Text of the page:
Like I mentioned, I have a rather big rubbermaid container for our worm bin. It works fine. I've seen vermicomposting bins on the internet for $120! I think anything with a lid will work fine.
We store ours under our kitchen table (it's a rectangular table pushed against the wall). My friend stores hers in her laundry room.
As far as the types of worms to use, I am not an expert but I believe the best kinds of worms to use are 'red wigglers' because they eat the most and reproduce the fastest. Earthworms aren't good for indoor worm bins, they don't eat the right kind of stuff and also don't eat fast enough. Red wigglers will eat half their weight in kitchen waste a day. If you overfeed it's not a big deal but leads to mold blooms because the food is sitting in there too long. (Mold blooms don't require anything apart from waiting it out, they go away within a day or two.)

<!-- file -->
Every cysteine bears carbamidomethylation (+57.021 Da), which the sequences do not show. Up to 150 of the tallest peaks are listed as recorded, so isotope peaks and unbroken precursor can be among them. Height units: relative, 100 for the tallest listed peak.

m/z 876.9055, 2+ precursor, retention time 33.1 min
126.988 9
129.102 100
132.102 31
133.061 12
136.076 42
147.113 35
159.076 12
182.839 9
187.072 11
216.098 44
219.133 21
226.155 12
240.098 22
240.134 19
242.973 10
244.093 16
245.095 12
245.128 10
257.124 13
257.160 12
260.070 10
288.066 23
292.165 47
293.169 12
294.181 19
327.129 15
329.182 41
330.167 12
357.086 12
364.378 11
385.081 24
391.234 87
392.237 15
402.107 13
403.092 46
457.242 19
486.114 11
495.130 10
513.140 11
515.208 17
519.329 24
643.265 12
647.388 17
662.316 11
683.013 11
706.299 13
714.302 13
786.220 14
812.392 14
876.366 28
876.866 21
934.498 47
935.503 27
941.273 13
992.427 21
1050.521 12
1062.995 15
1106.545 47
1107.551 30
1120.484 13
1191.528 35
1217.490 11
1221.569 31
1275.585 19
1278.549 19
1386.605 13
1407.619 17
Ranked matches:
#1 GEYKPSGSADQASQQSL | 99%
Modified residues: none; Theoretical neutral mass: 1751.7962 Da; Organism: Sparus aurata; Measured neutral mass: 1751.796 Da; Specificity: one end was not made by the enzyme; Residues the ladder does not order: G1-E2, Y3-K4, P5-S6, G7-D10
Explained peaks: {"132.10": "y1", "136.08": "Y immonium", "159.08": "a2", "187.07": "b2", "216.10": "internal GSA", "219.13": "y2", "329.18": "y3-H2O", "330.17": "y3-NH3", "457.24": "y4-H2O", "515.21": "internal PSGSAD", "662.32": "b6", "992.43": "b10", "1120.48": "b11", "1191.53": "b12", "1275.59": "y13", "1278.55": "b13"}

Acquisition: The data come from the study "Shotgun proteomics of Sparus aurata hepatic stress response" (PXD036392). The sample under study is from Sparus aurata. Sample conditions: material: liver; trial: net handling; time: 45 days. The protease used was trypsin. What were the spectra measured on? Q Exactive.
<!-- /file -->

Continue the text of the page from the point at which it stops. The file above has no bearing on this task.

(No, I don't drill holes in my bucket. I've read you should, but it hasn't been necessary, so I haven't.)
Suwanee> Red wigglers don't live up north because they can't survive the winters here. Or so I was told. So, if you are up north and want an outdoor composting bin, don't use red wigglers. Dh told me they are abundant down south.
The cheapest, easiest set up for outside is to just dig a small hole and throw your kitchen waste in it. Cover with soil and wet down. Each day when you take your kitchen scraps out (no greasy foods, no cooked foods, no meat or dairy), turn it and dampen it if it looks dry. The worms in the soil will find it and do their thing, and you won't have to worry about the heat or the cold killing them.